Having been an adult for a number of years, there are certain things that I am confident that I have learnt. Things like that life is a long journey made up of destination checkpoints as determined by oneself. Things like that even though you’re aware of something being an issue like anxiety, it never truly goes away, no matter how much you work on it, it’s an ongoing relationship where some days feel better than others.
But what I do not know, is how things like this restless feeling keeps coming back. I do not know where it stems from, and I do not know how to live alongside it. It’s been sitting inside me like the ever-present rot during a wet and rainy winter, and it concerns me that there’s this feeling it may cause my house to fall apart.
Last night we went down to the river for a wild swim with my boyfriend and his old school friend. His old school friend lived locally and had invited a long a bunch of other parents that he knew through his children’s school. They were all lovely people and you can see knowing each other in their community gave them support, comfort and joy. To me, there was something that made me want to run away from it. There was something distinctly monotonal to me about their identities being British parents. Part of me is horrified at the thought of it if I were to ever have a child, knowing full well that if I had a child, this would probably be the type of community I would seek out. So what is it that makes me feel such an aversion? What am I seeking instead? Because every time I ask that question, all my brain does is come up with nothing. I long for the times in my 20s where I go out adventuring, meeting new people, being free to explore however, I am no longer that person. I have trouble reconciling how it is I “should be” vs what I have known vs what it is I want but do not know. Getting older is not easy. They say that the 20s are the time for you to figure out who you are and that 30s are when you have come to know yourself. Sure I know myself better in some ways but I certainly do not feel like I have it figured out. I feel since I’ve hit my 30s, I’ve had to try and figure it all out again with new doubts like “Am I too old to be wearing this crop top?”. It feels like if I’ve set myself off on one direction, I come to change my mind at a later stage.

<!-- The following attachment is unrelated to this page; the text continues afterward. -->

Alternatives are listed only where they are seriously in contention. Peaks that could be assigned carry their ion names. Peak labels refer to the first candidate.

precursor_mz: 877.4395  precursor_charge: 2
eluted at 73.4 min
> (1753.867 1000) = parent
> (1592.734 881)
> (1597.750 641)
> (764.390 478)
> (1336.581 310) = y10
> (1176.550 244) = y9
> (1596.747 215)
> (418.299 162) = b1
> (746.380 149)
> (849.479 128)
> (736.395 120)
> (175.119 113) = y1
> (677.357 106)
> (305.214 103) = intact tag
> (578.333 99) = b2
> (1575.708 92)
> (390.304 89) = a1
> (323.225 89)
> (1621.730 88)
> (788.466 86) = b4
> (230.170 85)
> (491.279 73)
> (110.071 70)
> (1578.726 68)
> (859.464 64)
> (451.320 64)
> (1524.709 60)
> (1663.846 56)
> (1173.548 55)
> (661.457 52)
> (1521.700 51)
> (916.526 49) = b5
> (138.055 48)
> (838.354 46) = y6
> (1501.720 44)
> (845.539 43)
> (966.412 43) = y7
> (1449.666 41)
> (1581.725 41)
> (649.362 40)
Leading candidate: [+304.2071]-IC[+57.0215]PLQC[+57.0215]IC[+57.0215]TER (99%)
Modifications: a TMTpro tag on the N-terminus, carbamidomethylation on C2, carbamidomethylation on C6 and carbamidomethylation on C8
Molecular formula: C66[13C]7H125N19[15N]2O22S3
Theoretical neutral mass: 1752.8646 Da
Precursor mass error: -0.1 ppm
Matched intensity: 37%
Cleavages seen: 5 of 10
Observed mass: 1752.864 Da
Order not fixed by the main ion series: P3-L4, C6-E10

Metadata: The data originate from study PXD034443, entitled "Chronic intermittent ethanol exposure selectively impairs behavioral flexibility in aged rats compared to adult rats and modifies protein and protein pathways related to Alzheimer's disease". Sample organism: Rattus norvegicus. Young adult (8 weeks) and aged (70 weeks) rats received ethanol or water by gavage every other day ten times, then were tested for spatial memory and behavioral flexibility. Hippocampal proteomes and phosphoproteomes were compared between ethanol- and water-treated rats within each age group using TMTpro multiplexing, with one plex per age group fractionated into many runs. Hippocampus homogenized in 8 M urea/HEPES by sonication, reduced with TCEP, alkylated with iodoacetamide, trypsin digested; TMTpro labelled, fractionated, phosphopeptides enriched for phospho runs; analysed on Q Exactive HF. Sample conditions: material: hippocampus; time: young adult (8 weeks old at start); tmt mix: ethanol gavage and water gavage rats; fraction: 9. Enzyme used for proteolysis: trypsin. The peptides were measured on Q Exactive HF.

Sometimes I’m envious of people like that group of parents. They know what it’s like and are making the most of their lives as parents and seem to be owning it. Perhaps they struggle with exactly how I feel, but then they’re probably distracted by their children screaming about something inane, or creating some sort of mess or chaos.
Is this restless feeling a sense of not belonging, or wanting to run away?
It’s taken me a while, but I slowly feel like I’m reaching a stage again where I feel capable of pushing physical and also mental limits.
I broke my ankle at the very start of the year, and was off my feet for weeks if not months. I barely left the house for the first two months. With such dominating condition, I guess it’s not surprising in hindsight how much that would affect me physically but also mentally. I became very used to being inactive and staying in which is very different to how I usually am. It also made me feel very trapped because I didn’t feel like I could go out, it took a lot of effort for a long while.
If I had to take a stab at explaining it, I would say because I was going through such an amount of physical pain, it left me with a reduced capacity to deal with any other discomforts. So I was drawn to easy and pleasurable experiences that did bring a degree of comfort. However, a life well lived (in my opinion) is one where one must become somewhat comfortable being uncomfortable because that is where the most personal growth occurs. For example, returning to rope climbing, I have been feeling more fear of heights and falling than I did before. That fear has always been there, but in the past I’ve been able to acknowledge the fear and climb past it. With no little amount of patience, I’m finally feeling a little closer to being able to do that again.